New schedule impacts club culture


Rachel Lawson

There is a total of 47 active clubs this year, ranging from arts to business to engineering to cultural meeting groups.

At the start of this school year, administration and ASB implemented three club-related policies, one of which was switching to a Black and Gold club schedule (all policies are explained in the article, “Administration and ASB roll out three new club policies”). This schedule allows clubs to only meet on Mondays every other week, based on whether they are a Black or Gold club. As the school year progresses, many clubs are experiencing declines in attendance and overall club morale.

“Since the schedule [changed] to a Black and Gold schedule, some clubs have been experiencing conflicts,” HOSA (Health Occupation Students of America) co-president Sarita Pauly said.

HOSA, Pauly said,  ran much more smoothly as a club last year when students were given more club time. With a lack of designated club time on block days this year, other clubs — Science Olympiad, FBLA and Model United Nations, to name a few — have also been facing difficulties.

“While advisory and grade checks are important, it has really affected our club’s ability to compete and do well at competitions because we’re not getting opportunities to meet and distribute important information [at school],” Science Olympiad president Johnson Kuang said.

Science Olympiad had their first invitational competition on Dec. 8 at Raisbeck Aviation High School, and although one of their three teams placed third in the region overall, adviser Christina Gutting said this year’s teams felt behind in preparation compared to past years.

“It’s hard to only have clubs every other week; it took us a long time to get started,” Gutting said. “By last year at this time, we had more passion.”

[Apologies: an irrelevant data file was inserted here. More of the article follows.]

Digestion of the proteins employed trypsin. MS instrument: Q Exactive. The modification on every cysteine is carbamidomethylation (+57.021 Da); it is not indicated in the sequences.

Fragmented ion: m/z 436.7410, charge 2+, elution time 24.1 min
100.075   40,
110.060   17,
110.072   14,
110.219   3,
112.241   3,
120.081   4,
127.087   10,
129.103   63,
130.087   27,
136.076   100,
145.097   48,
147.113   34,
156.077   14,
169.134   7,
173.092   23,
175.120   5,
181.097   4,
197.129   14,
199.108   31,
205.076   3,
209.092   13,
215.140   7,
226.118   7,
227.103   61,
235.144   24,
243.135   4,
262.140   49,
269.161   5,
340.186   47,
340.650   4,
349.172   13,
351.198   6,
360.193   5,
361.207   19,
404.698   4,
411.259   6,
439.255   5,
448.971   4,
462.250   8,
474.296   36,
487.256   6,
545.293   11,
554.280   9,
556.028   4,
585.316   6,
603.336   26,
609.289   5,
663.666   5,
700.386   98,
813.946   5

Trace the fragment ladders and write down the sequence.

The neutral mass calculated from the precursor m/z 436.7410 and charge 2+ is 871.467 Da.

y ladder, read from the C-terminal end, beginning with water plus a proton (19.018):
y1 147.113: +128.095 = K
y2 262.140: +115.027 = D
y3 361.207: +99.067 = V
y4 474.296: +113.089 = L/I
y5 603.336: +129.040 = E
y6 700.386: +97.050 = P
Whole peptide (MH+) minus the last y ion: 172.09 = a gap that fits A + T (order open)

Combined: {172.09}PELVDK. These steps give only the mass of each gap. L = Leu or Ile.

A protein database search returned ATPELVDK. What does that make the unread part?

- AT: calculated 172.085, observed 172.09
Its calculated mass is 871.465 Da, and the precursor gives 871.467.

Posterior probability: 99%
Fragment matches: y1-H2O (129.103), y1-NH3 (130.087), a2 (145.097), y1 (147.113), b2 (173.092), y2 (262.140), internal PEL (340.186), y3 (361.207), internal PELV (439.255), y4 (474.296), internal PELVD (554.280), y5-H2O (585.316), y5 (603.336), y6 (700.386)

Clubs, Kuang said, provide students with vital life skills that can only be learned through participating in clubs, and they are a necessary part of a student’s life.

“Clubs aren’t a matter of students wanting to do something extra for fun. They’re serious and they’re important,” Kuang said. “It would be such a shame if, in ten years, Inglemoor didn’t run any clubs and students come to school just for classes.”

Pauly said confusion concerning advisers has also played a role in club setbacks. HOSA’s previous adviser, Anna Lee, currently has health problems and is unable to advise the club this year. The officer team originally scheduled a parent meeting in early November to tell parents more about the club, but the meeting was postponed because they’re still searching for a permanent adviser.

“We’re not certain of which teacher will travel with us to state, so we decided to call off the meeting; it seemed inappropriate,” Pauly said.

While HOSA was dealing with adviser complications, member motivation in TSA (Technology Student Association) was reduced.

“People weren’t taking TSA as seriously as they were last year,” TSA president Aroosh Kumar said.

TSA is classified under the CTSO (Career and Technical Student Organizations) and competes in regional, state and national competitions. Kumar said that events are rigorous, with student involvement requiring in-depth instructions that club time does not permit.

“We can’t use club time to actually do any event; we can only use club time for telling news, upcoming deadlines and maybe [some] short lessons,” Kumar said.

Besides clubs having limited time for productivity, members are unable to mingle and connect with other students. Pauly said it has been hard for HOSA to develop a “culture” in terms of traditions and relationships.

“We would love to hold more events to create a more unified club,” Pauly said. “But, due to [limited club meeting times], that’s really hard to do.”